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Roger Moss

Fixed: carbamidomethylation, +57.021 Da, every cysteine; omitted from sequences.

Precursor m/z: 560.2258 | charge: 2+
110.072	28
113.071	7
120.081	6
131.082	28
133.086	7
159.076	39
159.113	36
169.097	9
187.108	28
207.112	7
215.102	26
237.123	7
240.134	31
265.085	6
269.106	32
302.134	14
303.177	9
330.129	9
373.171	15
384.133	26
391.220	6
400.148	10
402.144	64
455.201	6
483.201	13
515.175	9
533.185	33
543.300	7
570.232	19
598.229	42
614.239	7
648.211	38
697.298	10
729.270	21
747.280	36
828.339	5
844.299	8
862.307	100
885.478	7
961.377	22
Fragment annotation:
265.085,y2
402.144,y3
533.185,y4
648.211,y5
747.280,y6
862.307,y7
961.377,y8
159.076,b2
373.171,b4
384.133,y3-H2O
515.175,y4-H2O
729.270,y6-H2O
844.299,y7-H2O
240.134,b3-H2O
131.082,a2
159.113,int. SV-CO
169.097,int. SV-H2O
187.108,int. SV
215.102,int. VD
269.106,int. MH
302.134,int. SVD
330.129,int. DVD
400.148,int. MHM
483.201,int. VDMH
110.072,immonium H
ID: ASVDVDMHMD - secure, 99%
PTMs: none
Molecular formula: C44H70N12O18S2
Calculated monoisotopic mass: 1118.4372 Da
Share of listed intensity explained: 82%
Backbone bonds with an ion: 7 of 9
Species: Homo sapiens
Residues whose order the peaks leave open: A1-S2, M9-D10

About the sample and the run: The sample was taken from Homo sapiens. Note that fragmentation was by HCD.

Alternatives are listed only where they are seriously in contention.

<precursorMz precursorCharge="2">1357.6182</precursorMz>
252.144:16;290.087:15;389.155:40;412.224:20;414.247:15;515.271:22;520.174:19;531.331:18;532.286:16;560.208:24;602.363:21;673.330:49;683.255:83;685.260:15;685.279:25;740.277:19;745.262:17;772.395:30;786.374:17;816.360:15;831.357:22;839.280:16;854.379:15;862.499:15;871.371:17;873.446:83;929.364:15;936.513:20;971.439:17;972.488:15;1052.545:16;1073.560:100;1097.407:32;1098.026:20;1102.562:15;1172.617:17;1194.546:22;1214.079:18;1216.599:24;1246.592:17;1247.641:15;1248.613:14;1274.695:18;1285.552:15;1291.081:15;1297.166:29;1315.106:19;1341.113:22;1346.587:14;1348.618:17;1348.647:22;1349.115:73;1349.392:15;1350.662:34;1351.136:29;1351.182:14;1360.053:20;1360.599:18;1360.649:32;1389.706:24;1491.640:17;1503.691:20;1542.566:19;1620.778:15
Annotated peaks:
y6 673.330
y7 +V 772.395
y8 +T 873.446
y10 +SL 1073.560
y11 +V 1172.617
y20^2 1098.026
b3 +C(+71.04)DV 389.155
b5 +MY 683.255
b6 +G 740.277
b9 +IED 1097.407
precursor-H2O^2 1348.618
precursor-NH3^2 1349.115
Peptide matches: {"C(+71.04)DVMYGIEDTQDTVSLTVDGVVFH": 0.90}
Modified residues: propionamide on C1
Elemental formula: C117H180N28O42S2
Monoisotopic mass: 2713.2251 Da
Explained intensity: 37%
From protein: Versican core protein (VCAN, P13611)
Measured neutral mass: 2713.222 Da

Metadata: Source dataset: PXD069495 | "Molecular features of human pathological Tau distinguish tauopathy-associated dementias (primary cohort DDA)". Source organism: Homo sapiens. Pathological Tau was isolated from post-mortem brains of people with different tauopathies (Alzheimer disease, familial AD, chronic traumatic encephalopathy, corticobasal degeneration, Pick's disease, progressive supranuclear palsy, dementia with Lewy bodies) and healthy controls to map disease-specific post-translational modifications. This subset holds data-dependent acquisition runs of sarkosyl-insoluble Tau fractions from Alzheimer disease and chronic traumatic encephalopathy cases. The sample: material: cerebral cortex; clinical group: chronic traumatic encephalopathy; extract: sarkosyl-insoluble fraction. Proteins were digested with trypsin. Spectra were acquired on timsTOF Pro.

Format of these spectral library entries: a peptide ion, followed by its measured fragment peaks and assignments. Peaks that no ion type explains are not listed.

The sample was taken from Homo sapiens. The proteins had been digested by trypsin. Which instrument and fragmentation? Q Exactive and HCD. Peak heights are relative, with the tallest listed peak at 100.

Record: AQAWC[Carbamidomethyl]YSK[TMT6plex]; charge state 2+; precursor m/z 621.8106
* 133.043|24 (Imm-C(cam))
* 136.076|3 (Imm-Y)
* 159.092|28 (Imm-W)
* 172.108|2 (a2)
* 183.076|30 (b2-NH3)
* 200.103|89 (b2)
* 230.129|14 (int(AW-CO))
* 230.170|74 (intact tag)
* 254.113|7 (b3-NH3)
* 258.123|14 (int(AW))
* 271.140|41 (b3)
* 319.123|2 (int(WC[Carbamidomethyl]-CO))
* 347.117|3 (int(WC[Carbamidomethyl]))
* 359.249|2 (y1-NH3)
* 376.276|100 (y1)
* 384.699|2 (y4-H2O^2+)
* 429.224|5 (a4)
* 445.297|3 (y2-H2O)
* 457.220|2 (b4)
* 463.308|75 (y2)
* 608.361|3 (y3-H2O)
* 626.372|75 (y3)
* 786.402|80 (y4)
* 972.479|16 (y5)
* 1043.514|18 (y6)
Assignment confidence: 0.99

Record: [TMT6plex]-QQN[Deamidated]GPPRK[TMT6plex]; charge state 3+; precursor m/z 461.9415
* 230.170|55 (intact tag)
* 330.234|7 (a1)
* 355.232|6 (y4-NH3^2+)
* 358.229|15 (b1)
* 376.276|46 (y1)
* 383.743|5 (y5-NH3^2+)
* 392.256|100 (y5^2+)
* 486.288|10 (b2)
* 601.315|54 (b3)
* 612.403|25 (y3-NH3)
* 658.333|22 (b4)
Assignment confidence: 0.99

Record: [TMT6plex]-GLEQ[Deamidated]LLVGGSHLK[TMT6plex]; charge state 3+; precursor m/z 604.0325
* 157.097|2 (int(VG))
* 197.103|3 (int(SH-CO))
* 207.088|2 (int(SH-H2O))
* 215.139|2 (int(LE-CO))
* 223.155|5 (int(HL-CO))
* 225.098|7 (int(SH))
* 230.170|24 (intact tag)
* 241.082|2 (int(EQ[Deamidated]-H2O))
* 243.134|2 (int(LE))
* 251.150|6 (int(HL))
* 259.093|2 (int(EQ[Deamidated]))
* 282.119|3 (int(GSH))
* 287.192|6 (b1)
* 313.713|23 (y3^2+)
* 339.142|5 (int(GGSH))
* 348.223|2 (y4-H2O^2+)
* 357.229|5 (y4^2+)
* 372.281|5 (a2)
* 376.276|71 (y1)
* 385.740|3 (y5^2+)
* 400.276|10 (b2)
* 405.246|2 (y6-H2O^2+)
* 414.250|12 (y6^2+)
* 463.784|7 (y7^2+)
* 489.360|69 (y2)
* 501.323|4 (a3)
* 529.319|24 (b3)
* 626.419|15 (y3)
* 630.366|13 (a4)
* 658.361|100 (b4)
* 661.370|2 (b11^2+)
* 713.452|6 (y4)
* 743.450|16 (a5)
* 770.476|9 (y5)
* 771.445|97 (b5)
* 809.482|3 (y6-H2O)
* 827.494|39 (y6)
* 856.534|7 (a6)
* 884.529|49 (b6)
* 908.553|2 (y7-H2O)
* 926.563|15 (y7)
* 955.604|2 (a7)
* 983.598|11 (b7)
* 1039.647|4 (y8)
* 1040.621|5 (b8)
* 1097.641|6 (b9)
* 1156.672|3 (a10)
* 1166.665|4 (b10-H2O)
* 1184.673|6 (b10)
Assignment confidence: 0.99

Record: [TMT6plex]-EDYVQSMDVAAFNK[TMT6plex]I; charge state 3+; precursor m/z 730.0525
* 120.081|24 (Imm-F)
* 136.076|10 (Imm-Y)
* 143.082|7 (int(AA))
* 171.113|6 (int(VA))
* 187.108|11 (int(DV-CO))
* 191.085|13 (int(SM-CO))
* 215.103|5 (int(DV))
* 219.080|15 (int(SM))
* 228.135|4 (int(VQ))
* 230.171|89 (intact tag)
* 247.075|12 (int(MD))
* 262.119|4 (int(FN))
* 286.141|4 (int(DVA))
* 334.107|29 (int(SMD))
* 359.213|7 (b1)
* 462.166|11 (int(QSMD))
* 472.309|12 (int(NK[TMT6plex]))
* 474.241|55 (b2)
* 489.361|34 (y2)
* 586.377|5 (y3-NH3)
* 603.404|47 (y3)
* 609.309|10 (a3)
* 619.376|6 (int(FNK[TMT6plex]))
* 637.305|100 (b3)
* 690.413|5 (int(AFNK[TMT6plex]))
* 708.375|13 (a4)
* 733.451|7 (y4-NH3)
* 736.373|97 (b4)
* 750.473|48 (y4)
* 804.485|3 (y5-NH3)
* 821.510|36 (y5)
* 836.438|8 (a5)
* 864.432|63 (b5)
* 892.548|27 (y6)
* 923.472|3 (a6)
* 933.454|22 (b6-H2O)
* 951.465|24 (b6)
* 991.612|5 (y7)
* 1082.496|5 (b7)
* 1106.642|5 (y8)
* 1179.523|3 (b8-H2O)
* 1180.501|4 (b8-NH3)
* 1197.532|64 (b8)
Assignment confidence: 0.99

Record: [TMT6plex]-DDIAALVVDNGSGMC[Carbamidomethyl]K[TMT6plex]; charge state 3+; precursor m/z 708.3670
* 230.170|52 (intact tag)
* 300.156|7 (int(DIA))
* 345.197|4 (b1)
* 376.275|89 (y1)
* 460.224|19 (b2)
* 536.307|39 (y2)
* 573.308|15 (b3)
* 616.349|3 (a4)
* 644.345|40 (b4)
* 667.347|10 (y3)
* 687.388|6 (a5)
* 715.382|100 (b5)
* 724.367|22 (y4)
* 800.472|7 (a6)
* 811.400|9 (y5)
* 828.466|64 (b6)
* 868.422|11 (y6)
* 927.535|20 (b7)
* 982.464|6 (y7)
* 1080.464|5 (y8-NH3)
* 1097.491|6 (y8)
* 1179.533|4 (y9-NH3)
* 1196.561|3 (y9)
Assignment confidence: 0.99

The SOC management are elected by the members at the AGM to be on the management committee to represent the majority of the members. It is impossible to please everybody and so it is always hoped that more will agree than disagree with the management. There is quite a good principle that if you find you have a significant difference with a person, then it is better to avoid their company than to bring stress to a gathering. As regards the management, I was on it for a while and at one meeting, I told of my experience when acquiring a Scott and Joining the SOC. There was a dearth of information and a dearth of spares. I suggested that the club should look more outwards and hold out the hand of friendship by making information available. A prominent member of the management committee said NO, we must force them to join the club before we tell them anything or sell spares to them. I said, well in that case it would be better to raise the subs a bit and stock a better range of spares. No came the cry from another prominent member, folks will not renew! I said, but it is only the price of half a gallon of petrol. Definitely not was the retort. I have spent most of my life as an “Odd Man Out” and although I respected absolutely their right to their opinions, I felt that they were wrong. Richard Tann was perfectly correct when he told me that I was not a team player, but as my assessment as to what would portray a more encouraging prospect to a potential new member was profoundly at odds with the prevailing culture within the management committee, I did the only decent thing and withdrew from the management committee. I was now free to do as I thought best and did exactly as I had suggested. First a website with technical information, so that any aspiring Scott owner could understand a little of these unique machines and know that if he took the plunge and bought a bike, then technical information was available. Next I made any spares I could not buy readily. My first bike broke it’s crank in 1967 and I went to Tom Ward who showed me a waiting list of about 20 names of owners who were waiting for a second hand crank to become available and he would add my name to the bottom if I wished. He did warn me that if, after a considerable time, a crank became available, it was well likely to have cracks and its future life short. That is when I started making cranks. When my son Richard first made our website, it had an open forum facility, but as the SOC decided to have their own forum, then I closed our forum down. My philosophy was and remains, to spread the word outwards about Scotts to try and attract prospective owners to the marque by portraying a friendly, helpful and welcoming face. I realize that if a person can be encouraged to buy a Scott, then he will then join the SOC, with my full recommendation. With my great friend Steve Enticott we started our free Scott Newsletter and Steve went on to put Bill Jameson’s compilation “Technicalities” on line open access as Bill specifically wanted the information to be open access. I do realize that given the profound difference in philosophy of presentation of Scotts to the rest of the world between the SOC management and myself, that I am not the most popular member of the club, at least to the management. I can only hope that they will take the same view, that although they disagree with my philosophy, they accept my right to hold such views, just as I do in return. So the bottom line is that if the SOC forum is restricted to members only, then I will revive the Moss Engineering site forum for anyone who wishes. Our newsletter goes out to just short of 600 subscribers intended as an encouragement to buy a Scott. I have no idea how many subscribers are owners or SOC members. The objective is to fan the flames of interest in prospective owners in the wider world! Always look outwards not inwards. Roger